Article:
Stockings knitted with a strong texture are put on and secured with garters.
Over this is worn the 'krilo' or wings, which is a very full petticoat, made of thick linen or cotton, and starched so that it stands out from the body in waves.
It may be fastened to a waistband, or it may have its own bodice.
Here is a woman ironing one of these, you can get a sense of its dimensions.
Now comes the blouse. It has sleeves which are very full at the top, smock-gathered into the shoulder, and which taper towards the wrist. There is no cuff, but a portion of the sleeve may be turned back. This is finished with whitework embroidery.
The sleeve ends, the body just above the sleeves, and the collar may be ornamented with whitework and possibly lace.
Now we can put on the outer garments.
The skirt and bodice are sewn together, the skirt being very full and pleated all around except possibly for a panel in front. It is made of a single solid color, black, navy, blue, chestnut, etc. usually with a green strip sewn onto the hem. Sometimes it is closed in front with buttons, other times it is left open.
The bodice may be open to the waist or have a panel connecting the front pieces.
This diagram shows one skirt panel. In general, 7 such panels are used to make the skirt. The winter costume, which is now seldom worn, has a petticoat sewn in the same way as this outer skirt.
Each pleat is sewn in by hand, in a technique similar to smocking, and a waistband is sewn over the finished product.
The bodice is sewn of a patterned material, often the same as that used for the men's vests. Generally a solid dark color with a scattered floral pattern, or it may include stripes. The armholes and neck/front opening are bound with a wide band of material, often topstitched, with a secondary edging of rickrack or narrow ribbon, sometimes with small 'prairie points or other ornamentation. Here are some examples.
The apron is sewn in a similar manner, using only one panel. The apron is usually of a printed cloth, in a wide variety of colors and patterns. It may have tucks. Since such an outfit is expected to last many years, the opportunity was taken to show off fine sewing skills. This is typical for folk costumes.
A silk kerchief is folded diagonally and pinned across the chest with a brooch, the ends wrapping around the waist and hanging behind. The kerchief is the same as those worn in Gorenjsko, with fringe. Often a corner is left hanging in front from where it is pinned.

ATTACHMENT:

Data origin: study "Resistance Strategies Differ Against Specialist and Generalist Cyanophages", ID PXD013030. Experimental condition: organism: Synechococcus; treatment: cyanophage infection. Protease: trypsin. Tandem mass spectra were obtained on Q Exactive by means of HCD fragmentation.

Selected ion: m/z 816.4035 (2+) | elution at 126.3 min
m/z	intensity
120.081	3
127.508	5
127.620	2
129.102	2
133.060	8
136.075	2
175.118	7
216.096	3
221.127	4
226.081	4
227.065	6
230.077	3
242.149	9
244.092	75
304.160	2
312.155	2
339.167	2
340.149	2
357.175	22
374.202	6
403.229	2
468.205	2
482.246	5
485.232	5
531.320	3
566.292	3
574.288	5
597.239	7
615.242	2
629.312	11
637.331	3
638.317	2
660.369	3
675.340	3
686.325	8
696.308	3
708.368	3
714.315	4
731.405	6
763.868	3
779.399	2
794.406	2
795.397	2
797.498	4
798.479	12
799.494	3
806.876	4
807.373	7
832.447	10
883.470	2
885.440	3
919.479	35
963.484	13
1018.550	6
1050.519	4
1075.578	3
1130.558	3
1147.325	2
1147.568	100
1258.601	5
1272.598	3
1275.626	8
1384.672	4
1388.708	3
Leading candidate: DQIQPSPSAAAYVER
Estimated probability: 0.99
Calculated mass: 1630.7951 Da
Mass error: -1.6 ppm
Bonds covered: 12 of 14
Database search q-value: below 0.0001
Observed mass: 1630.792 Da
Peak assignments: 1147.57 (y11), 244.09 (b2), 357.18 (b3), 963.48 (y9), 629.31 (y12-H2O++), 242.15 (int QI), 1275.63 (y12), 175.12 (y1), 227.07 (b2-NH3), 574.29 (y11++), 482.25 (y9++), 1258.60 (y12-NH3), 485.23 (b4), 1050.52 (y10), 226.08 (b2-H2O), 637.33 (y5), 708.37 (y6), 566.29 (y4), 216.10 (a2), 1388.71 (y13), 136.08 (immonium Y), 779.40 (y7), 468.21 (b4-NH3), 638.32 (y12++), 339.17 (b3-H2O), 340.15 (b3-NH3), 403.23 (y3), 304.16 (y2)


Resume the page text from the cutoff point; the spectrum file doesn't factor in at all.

A leather belt is worn with this outfit. It is embellished with the quill and thread embroidery so common in Tyrol, Gorenjsko and other nearby regions. It is unusual to see such a belt worn by women, however. It is made in three parts, joined by a ring. The ring is worn at the hip, one part wraps around the waist from behind, the second, shorter part hooks behind the first in front, and the third hangs from the waist, this hanging part may be long or short. A clump of ribbons generally is also attached at the ring to hang down the hip as well. In keeping with west European tradition, the year of manufacture is often embroidered onto the belt.
Low lace-up boots are worn. These are often highly ornamented.
Low shoes may be worn as well.
Most commonly today, a simple kerchief is tied around the head, but in the past another headdress was worn, quite similar to the zavijačka worn in Gorenjsko. This is called the pintl. The basic form is the same, but instead of an embroidered velvet band being sewn on top of the head, an embroidered white linen flounce is sewn onto the front, being pleated many times so that it frames the face. Here is the structure, and some examples of the embroidery.
Here is a photo of one. If you look closely, you can see the whitework on the flounce.
The pleats to either side may be over or under the central flat portion.
The men's costume is not significantly different from that of Gorenjsko or other parts of Carinthia.
White linen shirt.
A vest is worn, usually sewn of a dark cloth with a scattered spot design, but sometimes of a silk plaid. It is closed with many silver buttons. It is often single-breasted as in Gorenjsko, but may be double-breasted. It extends to the waist and is cut straight across the bottom edge, with no points.
For full dress, a jacket is worn with this outfit. It greatly resembles the modern day suit jacket, with fold down collar and lapels. These were mostly made by professional tailors.
Thank you for reading, I hope that you have found this interesting and informative.
Slideshow of a festival in this region.
A group performing a medley of dances and songs from Ziljska Dolina.
A group of Gailtal men singing in Slovene. they are wearing plain black pants with the traditional outfit.
There are many facebook pages devoted to Folk Costume these days.
They are becoming a valuable resource.
Marija Makarovič, Jana Dolenc, 'Zilja - Slovenska Ljudska Noša v Besedi in Podobi 5', Ljubljana, 1991
Marija Makarovič, 'Slovenska ljudska noša', Ljubljana, 1971
Franz Hubmann, 'Land und Leut', Wien [Vienna], 1979
James Snowden, 'The Folk Dress of Europe', New York, 1979
Maria Rehm, 'Oesterreichs Trachtenbuechlein', Innsbruck, 1981